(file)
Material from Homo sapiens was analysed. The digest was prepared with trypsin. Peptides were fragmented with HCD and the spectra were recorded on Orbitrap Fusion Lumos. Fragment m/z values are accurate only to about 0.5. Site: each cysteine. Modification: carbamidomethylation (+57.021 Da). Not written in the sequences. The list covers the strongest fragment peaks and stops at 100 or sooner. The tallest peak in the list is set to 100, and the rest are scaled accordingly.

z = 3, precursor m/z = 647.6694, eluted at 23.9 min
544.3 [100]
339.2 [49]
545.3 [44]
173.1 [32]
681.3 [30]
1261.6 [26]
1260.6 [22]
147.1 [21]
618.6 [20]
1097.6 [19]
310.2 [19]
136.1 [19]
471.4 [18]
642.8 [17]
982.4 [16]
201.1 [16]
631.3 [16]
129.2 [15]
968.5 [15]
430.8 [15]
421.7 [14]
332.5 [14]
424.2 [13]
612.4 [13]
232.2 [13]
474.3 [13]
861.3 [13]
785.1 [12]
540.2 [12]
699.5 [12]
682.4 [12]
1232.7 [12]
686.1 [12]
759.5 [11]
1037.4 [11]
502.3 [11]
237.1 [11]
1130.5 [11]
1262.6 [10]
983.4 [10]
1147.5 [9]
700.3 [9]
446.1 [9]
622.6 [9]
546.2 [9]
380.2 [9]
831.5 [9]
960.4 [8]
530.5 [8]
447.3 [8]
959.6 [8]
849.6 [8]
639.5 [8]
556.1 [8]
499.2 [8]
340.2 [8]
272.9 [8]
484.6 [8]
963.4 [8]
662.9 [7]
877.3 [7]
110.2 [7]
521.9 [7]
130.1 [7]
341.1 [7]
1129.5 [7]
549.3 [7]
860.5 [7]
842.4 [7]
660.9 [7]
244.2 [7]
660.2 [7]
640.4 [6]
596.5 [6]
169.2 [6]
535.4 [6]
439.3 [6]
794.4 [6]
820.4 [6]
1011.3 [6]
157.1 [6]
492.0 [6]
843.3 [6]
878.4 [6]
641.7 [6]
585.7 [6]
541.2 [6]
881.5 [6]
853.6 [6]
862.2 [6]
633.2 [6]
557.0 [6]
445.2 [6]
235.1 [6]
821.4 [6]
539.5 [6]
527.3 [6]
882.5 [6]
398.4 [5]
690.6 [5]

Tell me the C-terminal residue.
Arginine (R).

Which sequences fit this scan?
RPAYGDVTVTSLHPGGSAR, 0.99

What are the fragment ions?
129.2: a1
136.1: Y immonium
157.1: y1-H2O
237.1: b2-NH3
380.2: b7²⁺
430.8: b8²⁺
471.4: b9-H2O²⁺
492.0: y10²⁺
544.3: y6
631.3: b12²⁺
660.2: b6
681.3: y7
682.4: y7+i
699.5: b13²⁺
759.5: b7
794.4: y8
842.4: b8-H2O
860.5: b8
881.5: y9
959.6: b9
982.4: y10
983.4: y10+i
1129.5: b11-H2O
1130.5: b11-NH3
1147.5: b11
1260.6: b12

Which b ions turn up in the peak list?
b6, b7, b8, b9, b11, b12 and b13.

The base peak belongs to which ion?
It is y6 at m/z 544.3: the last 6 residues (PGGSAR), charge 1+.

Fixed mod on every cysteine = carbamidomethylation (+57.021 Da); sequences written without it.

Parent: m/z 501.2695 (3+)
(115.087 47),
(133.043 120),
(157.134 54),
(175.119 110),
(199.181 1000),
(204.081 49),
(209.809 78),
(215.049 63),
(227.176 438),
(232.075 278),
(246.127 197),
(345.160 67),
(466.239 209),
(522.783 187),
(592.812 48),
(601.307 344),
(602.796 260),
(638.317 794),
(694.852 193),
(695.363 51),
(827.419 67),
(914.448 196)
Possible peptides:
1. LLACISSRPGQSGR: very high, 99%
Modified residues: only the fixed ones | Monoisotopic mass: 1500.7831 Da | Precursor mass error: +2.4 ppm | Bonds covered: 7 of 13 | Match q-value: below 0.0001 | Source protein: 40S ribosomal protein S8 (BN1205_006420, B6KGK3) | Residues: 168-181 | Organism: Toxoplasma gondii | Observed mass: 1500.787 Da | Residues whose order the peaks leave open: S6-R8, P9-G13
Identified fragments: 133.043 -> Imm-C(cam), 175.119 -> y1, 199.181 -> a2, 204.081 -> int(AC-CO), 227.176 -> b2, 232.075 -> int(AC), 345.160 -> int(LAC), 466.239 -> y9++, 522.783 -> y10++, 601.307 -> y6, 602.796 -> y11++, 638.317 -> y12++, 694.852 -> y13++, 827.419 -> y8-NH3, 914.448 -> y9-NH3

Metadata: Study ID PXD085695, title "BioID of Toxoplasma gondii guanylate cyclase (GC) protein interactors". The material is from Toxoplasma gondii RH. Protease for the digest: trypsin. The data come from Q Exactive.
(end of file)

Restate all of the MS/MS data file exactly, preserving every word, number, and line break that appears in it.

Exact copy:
Material from Homo sapiens was analysed. The digest was prepared with trypsin. Peptides were fragmented with HCD and the spectra were recorded on Orbitrap Fusion Lumos. Fragment m/z values are accurate only to about 0.5. Site: each cysteine. Modification: carbamidomethylation (+57.021 Da). Not written in the sequences. The list covers the strongest fragment peaks and stops at 100 or sooner. The tallest peak in the list is set to 100, and the rest are scaled accordingly.

z = 3, precursor m/z = 647.6694, eluted at 23.9 min
544.3 [100]
339.2 [49]
545.3 [44]
173.1 [32]
681.3 [30]
1261.6 [26]
1260.6 [22]
147.1 [21]
618.6 [20]
1097.6 [19]
310.2 [19]
136.1 [19]
471.4 [18]
642.8 [17]
982.4 [16]
201.1 [16]
631.3 [16]
129.2 [15]
968.5 [15]
430.8 [15]
421.7 [14]
332.5 [14]
424.2 [13]
612.4 [13]
232.2 [13]
474.3 [13]
861.3 [13]
785.1 [12]
540.2 [12]
699.5 [12]
682.4 [12]
1232.7 [12]
686.1 [12]
759.5 [11]
1037.4 [11]
502.3 [11]
237.1 [11]
1130.5 [11]
1262.6 [10]
983.4 [10]
1147.5 [9]
700.3 [9]
446.1 [9]
622.6 [9]
546.2 [9]
380.2 [9]
831.5 [9]
960.4 [8]
530.5 [8]
447.3 [8]
959.6 [8]
849.6 [8]
639.5 [8]
556.1 [8]
499.2 [8]
340.2 [8]
272.9 [8]
484.6 [8]
963.4 [8]
662.9 [7]
877.3 [7]
110.2 [7]
521.9 [7]
130.1 [7]
341.1 [7]
1129.5 [7]
549.3 [7]
860.5 [7]
842.4 [7]
660.9 [7]
244.2 [7]
660.2 [7]
640.4 [6]
596.5 [6]
169.2 [6]
535.4 [6]
439.3 [6]
794.4 [6]
820.4 [6]
1011.3 [6]
157.1 [6]
492.0 [6]
843.3 [6]
878.4 [6]
641.7 [6]
585.7 [6]
541.2 [6]
881.5 [6]
853.6 [6]
862.2 [6]
633.2 [6]
557.0 [6]
445.2 [6]
235.1 [6]
821.4 [6]
539.5 [6]
527.3 [6]
882.5 [6]
398.4 [5]
690.6 [5]

Tell me the C-terminal residue.
Arginine (R).

Which sequences fit this scan?
RPAYGDVTVTSLHPGGSAR, 0.99

What are the fragment ions?
129.2: a1
136.1: Y immonium
157.1: y1-H2O
237.1: b2-NH3
380.2: b7²⁺
430.8: b8²⁺
471.4: b9-H2O²⁺
492.0: y10²⁺
544.3: y6
631.3: b12²⁺
660.2: b6
681.3: y7
682.4: y7+i
699.5: b13²⁺
759.5: b7
794.4: y8
842.4: b8-H2O
860.5: b8
881.5: y9
959.6: b9
982.4: y10
983.4: y10+i
1129.5: b11-H2O
1130.5: b11-NH3
1147.5: b11
1260.6: b12

Which b ions turn up in the peak list?
b6, b7, b8, b9, b11, b12 and b13.

The base peak belongs to which ion?
It is y6 at m/z 544.3: the last 6 residues (PGGSAR), charge 1+.

Fixed mod on every cysteine = carbamidomethylation (+57.021 Da); sequences written without it.

Parent: m/z 501.2695 (3+)
(115.087 47),
(133.043 120),
(157.134 54),
(175.119 110),
(199.181 1000),
(204.081 49),
(209.809 78),
(215.049 63),
(227.176 438),
(232.075 278),
(246.127 197),
(345.160 67),
(466.239 209),
(522.783 187),
(592.812 48),
(601.307 344),
(602.796 260),
(638.317 794),
(694.852 193),
(695.363 51),
(827.419 67),
(914.448 196)
Possible peptides:
1. LLACISSRPGQSGR: very high, 99%
Modified residues: only the fixed ones | Monoisotopic mass: 1500.7831 Da | Precursor mass error: +2.4 ppm | Bonds covered: 7 of 13 | Match q-value: below 0.0001 | Source protein: 40S ribosomal protein S8 (BN1205_006420, B6KGK3) | Residues: 168-181 | Organism: Toxoplasma gondii | Observed mass: 1500.787 Da | Residues whose order the peaks leave open: S6-R8, P9-G13
Identified fragments: 133.043 -> Imm-C(cam), 175.119 -> y1, 199.181 -> a2, 204.081 -> int(AC-CO), 227.176 -> b2, 232.075 -> int(AC), 345.160 -> int(LAC), 466.239 -> y9++, 522.783 -> y10++, 601.307 -> y6, 602.796 -> y11++, 638.317 -> y12++, 694.852 -> y13++, 827.419 -> y8-NH3, 914.448 -> y9-NH3

Metadata: Study ID PXD085695, title "BioID of Toxoplasma gondii guanylate cyclase (GC) protein interactors". The material is from Toxoplasma gondii RH. Protease for the digest: trypsin. The data come from Q Exactive.